By Renee Ghert-Zand
Members of the EVP medical team at Barzilai Medical Center pose with EVP CEO Adi Zahavi (right) before assisting Israeli medical staff in the OR. From left: Wendi Schambach (RN, Texas), Scott Goldstein (paramedic, Baltimore) and Scott Weiner (paramedic, Baltimore). (Courtesy)
A volunteer team of American medical personnel thought they were flying to Israel last week to assist the staff at Asheklon’s Barzilai Medical Center during wartime. The fact that the ceasefire between Israel and Hamas went in to effect as they were in the air en route to Tel Aviv did not deter them. They wanted to help Israel, and it didn’t matter whether Operation Protective Edge was still going on or not.
“People have asked us if we are disappointed by the ceasefire,” said Wendi Schambach, a nurse from Fort Worth, Texas, who spoke Monday to The Times of Israel as she was finishing up a rotation in the hospital’s recovery room before flying home on Tuesday.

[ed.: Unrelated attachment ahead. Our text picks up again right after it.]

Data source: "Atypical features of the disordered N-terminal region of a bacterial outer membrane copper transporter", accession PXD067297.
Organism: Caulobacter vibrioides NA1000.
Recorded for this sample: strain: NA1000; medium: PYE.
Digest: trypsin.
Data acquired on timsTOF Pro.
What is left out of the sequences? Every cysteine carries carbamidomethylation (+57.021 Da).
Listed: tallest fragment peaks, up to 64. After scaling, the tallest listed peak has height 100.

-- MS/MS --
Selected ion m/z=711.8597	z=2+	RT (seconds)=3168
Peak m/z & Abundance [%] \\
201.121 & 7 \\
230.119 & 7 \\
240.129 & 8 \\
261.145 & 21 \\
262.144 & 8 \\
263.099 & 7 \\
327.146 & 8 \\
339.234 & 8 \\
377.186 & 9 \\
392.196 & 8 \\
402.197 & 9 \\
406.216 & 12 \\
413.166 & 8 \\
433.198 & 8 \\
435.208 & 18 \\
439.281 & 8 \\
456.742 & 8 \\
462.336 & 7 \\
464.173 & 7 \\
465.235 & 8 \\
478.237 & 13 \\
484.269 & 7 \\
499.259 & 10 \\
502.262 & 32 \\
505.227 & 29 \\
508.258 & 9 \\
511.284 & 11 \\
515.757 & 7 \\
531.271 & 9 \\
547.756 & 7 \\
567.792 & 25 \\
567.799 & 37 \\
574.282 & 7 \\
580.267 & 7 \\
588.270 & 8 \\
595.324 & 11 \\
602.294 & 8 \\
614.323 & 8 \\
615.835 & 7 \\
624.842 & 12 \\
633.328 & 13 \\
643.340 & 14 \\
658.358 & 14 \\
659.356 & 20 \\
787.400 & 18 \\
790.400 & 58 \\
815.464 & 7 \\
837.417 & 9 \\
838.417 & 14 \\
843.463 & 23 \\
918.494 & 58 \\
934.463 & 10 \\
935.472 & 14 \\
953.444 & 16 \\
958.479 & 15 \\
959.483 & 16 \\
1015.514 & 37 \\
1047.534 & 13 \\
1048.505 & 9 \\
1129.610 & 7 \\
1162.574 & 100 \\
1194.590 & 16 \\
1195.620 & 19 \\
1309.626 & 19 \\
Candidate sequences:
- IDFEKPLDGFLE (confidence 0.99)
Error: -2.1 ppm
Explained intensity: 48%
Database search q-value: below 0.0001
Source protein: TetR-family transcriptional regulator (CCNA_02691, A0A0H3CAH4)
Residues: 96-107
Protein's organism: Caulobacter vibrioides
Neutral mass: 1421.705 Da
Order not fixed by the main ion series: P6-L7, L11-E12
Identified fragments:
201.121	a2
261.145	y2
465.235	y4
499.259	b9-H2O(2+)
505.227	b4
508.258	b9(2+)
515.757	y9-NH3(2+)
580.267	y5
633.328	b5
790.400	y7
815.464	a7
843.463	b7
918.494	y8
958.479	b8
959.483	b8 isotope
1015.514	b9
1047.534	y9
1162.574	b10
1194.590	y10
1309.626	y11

“We are not at all disappointed. Our mission has not changed. We’re here to help put a program in place so that there can be future assistance.”
Schambach came to Ashkelon with the Emergency Volunteers Project, which also brought over a dozen American firefighters this summer to help put out fires caused by rockets from Gaza that fell in southern Israel. The nonprofit organization was founded in late 2009 by two Israeli medics and an Israeli firefighter who realized in the wake of Operation Cast Lead and later, following 2010′s Carmel forest fire, the need for Israel to bring in first responder reinforcements in times of crisis.
Read Entire Story in The Times of Israel